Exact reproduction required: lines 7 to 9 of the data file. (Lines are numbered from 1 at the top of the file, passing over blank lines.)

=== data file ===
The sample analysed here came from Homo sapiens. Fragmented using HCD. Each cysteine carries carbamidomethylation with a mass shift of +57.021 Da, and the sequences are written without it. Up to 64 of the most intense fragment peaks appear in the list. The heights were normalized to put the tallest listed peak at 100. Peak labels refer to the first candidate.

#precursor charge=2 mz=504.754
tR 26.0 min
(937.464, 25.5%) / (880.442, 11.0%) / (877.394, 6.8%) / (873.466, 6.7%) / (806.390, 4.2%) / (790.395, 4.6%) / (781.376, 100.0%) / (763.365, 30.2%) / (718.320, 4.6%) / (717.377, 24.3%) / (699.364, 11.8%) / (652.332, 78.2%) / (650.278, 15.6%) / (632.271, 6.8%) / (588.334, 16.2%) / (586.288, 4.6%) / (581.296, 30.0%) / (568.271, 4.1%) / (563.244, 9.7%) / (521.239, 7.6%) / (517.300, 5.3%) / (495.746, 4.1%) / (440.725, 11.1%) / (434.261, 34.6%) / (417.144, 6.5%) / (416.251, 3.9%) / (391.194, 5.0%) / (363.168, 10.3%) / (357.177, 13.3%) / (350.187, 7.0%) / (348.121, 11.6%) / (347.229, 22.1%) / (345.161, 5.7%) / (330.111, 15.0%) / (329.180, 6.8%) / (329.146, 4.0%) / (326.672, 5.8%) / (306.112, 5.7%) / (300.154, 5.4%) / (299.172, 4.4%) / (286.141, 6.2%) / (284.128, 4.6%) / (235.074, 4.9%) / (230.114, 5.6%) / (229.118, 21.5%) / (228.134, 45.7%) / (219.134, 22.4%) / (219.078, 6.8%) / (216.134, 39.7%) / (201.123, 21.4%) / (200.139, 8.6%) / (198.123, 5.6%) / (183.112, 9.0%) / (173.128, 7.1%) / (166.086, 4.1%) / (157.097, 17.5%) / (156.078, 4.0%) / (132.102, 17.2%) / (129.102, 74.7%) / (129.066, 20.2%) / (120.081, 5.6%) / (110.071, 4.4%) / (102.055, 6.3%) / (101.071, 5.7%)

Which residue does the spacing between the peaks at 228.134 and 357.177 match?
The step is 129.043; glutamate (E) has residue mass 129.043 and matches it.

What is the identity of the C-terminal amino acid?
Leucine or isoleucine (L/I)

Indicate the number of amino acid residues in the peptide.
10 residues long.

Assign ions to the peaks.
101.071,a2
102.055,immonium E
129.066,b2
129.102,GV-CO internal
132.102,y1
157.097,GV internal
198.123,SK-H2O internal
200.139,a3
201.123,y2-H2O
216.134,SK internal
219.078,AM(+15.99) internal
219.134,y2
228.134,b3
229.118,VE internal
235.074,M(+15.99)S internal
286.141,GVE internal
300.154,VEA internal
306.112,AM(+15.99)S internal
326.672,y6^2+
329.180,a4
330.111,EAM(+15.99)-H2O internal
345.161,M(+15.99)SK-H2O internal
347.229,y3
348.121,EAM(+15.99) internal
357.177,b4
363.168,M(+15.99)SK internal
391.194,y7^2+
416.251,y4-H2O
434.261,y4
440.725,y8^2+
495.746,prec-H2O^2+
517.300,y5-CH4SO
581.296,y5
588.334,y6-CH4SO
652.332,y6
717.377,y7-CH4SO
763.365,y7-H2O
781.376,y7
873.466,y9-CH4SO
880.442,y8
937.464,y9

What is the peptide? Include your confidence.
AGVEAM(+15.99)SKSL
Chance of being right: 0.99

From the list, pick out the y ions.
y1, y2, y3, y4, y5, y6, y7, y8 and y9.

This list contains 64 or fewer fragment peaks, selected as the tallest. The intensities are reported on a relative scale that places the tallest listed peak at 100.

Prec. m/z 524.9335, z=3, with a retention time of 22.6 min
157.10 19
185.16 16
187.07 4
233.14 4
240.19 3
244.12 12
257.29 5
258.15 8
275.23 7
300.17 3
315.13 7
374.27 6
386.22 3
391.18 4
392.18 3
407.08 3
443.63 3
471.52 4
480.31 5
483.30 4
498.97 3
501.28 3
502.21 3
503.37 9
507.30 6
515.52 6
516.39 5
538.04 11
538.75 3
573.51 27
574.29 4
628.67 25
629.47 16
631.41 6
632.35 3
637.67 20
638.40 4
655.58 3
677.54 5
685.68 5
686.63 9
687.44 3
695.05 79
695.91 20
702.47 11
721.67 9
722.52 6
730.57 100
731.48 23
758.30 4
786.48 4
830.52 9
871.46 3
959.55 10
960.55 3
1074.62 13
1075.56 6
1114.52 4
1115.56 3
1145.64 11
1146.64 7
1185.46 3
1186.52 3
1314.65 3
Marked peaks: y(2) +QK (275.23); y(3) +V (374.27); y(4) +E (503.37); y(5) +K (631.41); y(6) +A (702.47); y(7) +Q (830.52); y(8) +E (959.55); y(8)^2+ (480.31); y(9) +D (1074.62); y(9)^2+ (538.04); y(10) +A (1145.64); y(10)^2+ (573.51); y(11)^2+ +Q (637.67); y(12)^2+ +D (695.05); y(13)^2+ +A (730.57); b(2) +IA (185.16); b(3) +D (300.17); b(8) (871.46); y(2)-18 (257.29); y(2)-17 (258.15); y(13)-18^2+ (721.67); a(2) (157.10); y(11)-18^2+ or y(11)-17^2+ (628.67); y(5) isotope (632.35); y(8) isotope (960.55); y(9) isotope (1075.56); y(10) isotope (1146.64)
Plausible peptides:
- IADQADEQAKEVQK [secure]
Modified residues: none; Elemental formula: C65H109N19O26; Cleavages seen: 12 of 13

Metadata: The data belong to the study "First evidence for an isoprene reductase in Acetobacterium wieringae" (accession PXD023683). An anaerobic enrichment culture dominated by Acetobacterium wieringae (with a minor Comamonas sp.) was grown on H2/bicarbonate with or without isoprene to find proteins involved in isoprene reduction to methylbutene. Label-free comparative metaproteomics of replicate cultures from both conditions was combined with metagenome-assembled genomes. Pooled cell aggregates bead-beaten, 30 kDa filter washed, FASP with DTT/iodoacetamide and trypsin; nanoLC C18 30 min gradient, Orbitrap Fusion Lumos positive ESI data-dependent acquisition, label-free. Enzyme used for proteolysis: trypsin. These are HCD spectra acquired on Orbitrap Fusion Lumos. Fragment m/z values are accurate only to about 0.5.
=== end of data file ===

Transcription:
What is the identity of the C-terminal amino acid?
Leucine or isoleucine (L/I)

Indicate the number of amino acid residues in the peptide.